As powerful Hurricane Rita barrels toward the Texas and Louisiana coasts, about 25 employees of Houston-based Web hosting vendor EV1Servers.net are hunkered down inside the company's offices and two data centers, ready to ride out the storm and maintain services for their customers.
Since early this week, the company has been making storm preparations, from bringing in a redundant backup emergency generator to sending nonessential workers to join the evacuations ordered by the city.
This time, many tech businesses are better prepared than in 2001, when Tropical Storm Allison inundated Houston with torrential rain in early June 2001, flooding much of the downtown.
Robert Marsh, CEO of EV1Servers.net, said lessons learned from Allison four years ago included relocating essential electronic equipment to higher floors from basements, where critical communications and IT equipment was swamped during Allison. "There was certainly a lot of that going around" at the time, he said.
EV1 is a managed Web hosting company that owns and manages some 25,000 hosted servers for business customers. A separate division provides Internet access for about 300,000 customers.
To get ready for Rita, EV1 sent seven Web technicians to a hotel in Wichita. The technicians, who handle customer trouble tickets, will be in an emergency call center established to help customers after the storm passes. The workers were sent to Kansas in a chartered jet early Thursday.
In Houston, EV1's 25,000 servers are located in two data centers housed in concrete buildings designed to sustain Category 4 storms, he said. "We have absolute confidence in our facilities," Marsh said. "But it becomes a little dicey when you look at the transport backbone to the Internet," which could be disrupted by downed lines and other storm-related problems.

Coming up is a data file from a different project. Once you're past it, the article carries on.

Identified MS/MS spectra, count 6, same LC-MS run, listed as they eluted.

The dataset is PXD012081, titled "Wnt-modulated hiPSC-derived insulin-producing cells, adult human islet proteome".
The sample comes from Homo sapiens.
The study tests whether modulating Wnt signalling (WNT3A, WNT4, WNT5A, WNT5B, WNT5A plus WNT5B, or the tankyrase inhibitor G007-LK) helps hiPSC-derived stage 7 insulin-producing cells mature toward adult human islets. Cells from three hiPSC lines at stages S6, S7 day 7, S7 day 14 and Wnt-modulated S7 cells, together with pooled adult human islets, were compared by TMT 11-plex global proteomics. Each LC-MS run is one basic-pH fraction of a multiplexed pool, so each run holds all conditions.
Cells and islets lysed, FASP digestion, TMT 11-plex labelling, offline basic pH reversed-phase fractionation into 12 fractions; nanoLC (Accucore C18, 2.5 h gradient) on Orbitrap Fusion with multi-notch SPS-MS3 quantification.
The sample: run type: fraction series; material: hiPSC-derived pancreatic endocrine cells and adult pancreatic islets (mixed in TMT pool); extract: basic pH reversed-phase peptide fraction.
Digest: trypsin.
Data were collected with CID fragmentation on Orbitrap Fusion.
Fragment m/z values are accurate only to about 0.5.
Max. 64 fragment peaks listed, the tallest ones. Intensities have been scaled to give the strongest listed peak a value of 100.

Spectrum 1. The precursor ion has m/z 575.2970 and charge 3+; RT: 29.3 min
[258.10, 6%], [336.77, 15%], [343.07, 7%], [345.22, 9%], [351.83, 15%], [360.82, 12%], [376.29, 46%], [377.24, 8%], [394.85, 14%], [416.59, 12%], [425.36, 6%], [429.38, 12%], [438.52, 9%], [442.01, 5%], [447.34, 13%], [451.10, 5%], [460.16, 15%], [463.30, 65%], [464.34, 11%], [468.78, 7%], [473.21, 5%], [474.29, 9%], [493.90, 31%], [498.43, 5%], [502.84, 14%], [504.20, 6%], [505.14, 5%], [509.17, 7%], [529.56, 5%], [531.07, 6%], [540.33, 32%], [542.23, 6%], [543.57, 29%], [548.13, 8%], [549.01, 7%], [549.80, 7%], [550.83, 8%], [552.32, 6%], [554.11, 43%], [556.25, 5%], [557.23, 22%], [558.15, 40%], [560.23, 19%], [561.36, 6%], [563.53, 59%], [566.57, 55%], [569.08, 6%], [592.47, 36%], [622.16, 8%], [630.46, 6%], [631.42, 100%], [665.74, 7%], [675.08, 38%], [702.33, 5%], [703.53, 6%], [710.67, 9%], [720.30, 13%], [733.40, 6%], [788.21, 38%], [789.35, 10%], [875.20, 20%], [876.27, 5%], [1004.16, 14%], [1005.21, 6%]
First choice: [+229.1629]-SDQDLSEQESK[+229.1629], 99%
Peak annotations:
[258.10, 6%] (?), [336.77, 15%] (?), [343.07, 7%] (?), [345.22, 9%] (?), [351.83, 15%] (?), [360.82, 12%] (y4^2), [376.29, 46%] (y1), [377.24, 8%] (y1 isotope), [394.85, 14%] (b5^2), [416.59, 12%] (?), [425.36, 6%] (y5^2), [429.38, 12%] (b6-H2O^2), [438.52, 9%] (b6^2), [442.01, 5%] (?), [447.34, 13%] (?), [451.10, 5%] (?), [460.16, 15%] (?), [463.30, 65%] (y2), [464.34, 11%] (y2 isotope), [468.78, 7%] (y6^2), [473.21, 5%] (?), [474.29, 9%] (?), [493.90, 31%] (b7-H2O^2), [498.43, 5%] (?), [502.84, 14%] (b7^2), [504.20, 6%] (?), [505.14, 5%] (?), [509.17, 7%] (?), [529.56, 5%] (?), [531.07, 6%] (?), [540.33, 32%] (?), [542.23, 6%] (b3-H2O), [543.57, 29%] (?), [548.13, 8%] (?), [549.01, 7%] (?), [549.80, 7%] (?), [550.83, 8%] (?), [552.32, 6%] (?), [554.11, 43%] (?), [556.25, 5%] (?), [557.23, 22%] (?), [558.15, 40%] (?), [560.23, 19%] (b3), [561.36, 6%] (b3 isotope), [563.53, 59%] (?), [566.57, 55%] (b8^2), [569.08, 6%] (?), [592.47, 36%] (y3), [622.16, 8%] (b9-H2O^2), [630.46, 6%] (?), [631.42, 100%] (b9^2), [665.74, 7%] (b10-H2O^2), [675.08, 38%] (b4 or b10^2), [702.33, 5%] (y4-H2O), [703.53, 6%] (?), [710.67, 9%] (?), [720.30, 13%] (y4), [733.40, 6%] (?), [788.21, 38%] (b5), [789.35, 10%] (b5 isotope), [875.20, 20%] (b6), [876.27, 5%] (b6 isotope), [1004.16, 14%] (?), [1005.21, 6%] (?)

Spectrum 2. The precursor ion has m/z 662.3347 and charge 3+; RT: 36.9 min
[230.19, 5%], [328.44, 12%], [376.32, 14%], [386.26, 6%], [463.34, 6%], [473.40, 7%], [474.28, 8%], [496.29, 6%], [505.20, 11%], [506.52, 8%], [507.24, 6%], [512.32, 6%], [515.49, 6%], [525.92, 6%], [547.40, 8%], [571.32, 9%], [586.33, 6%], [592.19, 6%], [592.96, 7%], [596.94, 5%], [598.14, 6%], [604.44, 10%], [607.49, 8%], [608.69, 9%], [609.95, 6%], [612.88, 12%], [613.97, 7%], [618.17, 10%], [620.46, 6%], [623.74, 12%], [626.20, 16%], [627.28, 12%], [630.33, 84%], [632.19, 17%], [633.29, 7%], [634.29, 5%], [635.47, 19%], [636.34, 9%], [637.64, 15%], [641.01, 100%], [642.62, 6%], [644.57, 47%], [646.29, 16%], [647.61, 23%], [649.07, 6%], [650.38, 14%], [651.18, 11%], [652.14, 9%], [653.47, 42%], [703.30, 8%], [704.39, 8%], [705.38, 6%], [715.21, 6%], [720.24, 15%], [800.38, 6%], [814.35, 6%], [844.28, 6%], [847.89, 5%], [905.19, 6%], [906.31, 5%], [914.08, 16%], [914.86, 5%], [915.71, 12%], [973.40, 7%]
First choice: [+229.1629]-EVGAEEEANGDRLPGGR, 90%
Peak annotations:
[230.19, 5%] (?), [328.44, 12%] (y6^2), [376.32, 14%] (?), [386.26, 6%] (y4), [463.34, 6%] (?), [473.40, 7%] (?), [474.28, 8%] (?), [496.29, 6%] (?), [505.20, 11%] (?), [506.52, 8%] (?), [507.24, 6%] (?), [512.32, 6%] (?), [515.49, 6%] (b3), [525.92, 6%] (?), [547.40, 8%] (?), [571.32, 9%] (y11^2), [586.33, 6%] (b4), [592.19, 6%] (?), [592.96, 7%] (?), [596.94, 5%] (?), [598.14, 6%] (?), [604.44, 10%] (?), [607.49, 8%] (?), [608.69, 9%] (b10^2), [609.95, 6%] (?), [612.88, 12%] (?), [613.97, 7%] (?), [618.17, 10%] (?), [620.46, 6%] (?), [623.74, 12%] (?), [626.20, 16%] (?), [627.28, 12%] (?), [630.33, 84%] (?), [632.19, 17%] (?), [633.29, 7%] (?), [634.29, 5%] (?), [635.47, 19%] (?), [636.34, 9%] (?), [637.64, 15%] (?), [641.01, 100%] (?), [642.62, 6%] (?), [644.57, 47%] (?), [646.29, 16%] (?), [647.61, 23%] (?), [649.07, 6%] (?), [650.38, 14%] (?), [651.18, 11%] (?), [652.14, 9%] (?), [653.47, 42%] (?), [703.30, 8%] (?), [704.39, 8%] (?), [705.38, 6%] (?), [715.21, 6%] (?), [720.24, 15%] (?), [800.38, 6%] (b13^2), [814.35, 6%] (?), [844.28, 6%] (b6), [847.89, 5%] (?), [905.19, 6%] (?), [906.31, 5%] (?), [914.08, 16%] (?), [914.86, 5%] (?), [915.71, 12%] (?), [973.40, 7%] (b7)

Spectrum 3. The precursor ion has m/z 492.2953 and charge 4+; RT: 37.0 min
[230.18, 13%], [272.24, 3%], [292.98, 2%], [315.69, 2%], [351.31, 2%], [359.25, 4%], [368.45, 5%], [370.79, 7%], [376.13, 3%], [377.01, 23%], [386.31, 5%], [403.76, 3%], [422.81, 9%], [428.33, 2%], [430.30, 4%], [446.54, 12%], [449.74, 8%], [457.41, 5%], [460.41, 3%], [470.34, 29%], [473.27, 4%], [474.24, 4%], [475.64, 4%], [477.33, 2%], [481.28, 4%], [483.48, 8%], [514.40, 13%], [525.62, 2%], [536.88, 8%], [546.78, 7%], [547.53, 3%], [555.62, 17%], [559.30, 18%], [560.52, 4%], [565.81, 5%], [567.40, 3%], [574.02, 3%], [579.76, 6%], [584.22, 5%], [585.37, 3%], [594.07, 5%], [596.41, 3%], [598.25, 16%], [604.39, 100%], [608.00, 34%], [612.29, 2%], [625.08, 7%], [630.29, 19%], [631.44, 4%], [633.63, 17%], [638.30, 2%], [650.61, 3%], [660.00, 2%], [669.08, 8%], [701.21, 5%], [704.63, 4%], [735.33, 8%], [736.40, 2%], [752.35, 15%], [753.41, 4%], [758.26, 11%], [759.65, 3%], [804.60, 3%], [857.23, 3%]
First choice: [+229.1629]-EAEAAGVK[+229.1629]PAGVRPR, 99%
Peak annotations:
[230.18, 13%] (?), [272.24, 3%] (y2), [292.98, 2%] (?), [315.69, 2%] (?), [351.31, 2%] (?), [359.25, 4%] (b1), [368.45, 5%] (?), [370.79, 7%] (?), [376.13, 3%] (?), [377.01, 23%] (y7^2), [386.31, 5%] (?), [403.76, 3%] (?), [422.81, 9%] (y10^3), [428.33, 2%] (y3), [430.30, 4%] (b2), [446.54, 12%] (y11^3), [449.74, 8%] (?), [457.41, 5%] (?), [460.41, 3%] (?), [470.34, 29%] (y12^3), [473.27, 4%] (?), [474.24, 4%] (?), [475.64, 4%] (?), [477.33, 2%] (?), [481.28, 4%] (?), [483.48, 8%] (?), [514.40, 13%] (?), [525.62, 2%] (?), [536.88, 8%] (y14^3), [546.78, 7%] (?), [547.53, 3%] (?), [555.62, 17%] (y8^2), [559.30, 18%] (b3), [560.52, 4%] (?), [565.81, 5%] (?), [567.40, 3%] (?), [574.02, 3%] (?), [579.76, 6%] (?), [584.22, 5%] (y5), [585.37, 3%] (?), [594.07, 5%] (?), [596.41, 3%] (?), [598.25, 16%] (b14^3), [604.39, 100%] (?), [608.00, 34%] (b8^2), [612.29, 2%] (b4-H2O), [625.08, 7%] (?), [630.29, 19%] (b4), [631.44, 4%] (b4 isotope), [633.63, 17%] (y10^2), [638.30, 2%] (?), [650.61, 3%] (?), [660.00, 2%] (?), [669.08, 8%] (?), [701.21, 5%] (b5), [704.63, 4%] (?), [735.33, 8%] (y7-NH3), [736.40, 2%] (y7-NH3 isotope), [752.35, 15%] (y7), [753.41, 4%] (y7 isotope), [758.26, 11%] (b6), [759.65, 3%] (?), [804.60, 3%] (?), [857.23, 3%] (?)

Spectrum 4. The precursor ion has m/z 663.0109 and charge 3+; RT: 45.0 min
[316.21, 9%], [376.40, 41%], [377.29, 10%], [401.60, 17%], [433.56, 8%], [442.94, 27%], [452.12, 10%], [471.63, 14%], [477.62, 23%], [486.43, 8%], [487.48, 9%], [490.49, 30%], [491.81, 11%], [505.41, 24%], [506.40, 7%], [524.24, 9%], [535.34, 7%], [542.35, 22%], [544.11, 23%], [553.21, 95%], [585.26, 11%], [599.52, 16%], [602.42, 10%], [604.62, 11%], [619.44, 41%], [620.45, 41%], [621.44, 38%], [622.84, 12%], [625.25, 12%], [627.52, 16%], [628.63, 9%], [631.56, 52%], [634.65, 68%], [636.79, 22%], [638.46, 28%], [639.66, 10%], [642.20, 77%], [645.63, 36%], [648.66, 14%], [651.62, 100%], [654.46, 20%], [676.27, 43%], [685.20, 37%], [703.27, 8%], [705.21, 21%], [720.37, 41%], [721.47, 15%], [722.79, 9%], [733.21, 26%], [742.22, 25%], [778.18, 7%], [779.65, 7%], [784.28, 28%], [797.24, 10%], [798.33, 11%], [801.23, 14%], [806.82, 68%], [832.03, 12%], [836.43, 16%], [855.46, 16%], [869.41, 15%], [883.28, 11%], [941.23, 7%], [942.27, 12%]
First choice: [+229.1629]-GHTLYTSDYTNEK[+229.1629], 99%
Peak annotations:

For that reason, EV1 has redundant services with seven bandwidth providers using 28 separate 1-Gigabit links. "We have the ability with at least one of those carriers to provision new service" if needed within hours, not days, he said. "If we lose one provider, if we lose two providers, we're probably still in good shape. If we lose four carriers, then we'd have a problem."
The company hosts more than 1 million Web sites on its servers.
Inside its data centers, the company has many spare parts on hand, including IT equipment and parts for the building's air conditioning, electrical and other systems, he said. Also standing by in case they are needed are an air-conditioning specialist and an electrical specialist. In addition to emergency generators, the buildings have 10,000-gallon supplies of fuel, and standing deliveries of additional fuel from nearby fuel depots if needed.
Flooding is not a concern, Marsh said, because even the 36 inches of rain dumped by Allison never caused water to threaten the buildings.
As for the EV1 personnel riding out the storm, cots, blankets and other essentials have been gathered for them, and for some of their family members who were not able to evacuate. Employees were allowed to park their personal vehicles in the company's warehouse to protect them from damage.
Marsh, who will ride out the storm with his employees, said he has already received offers of poststorm help from competing Web hosting companies in Dallas and New Orleans.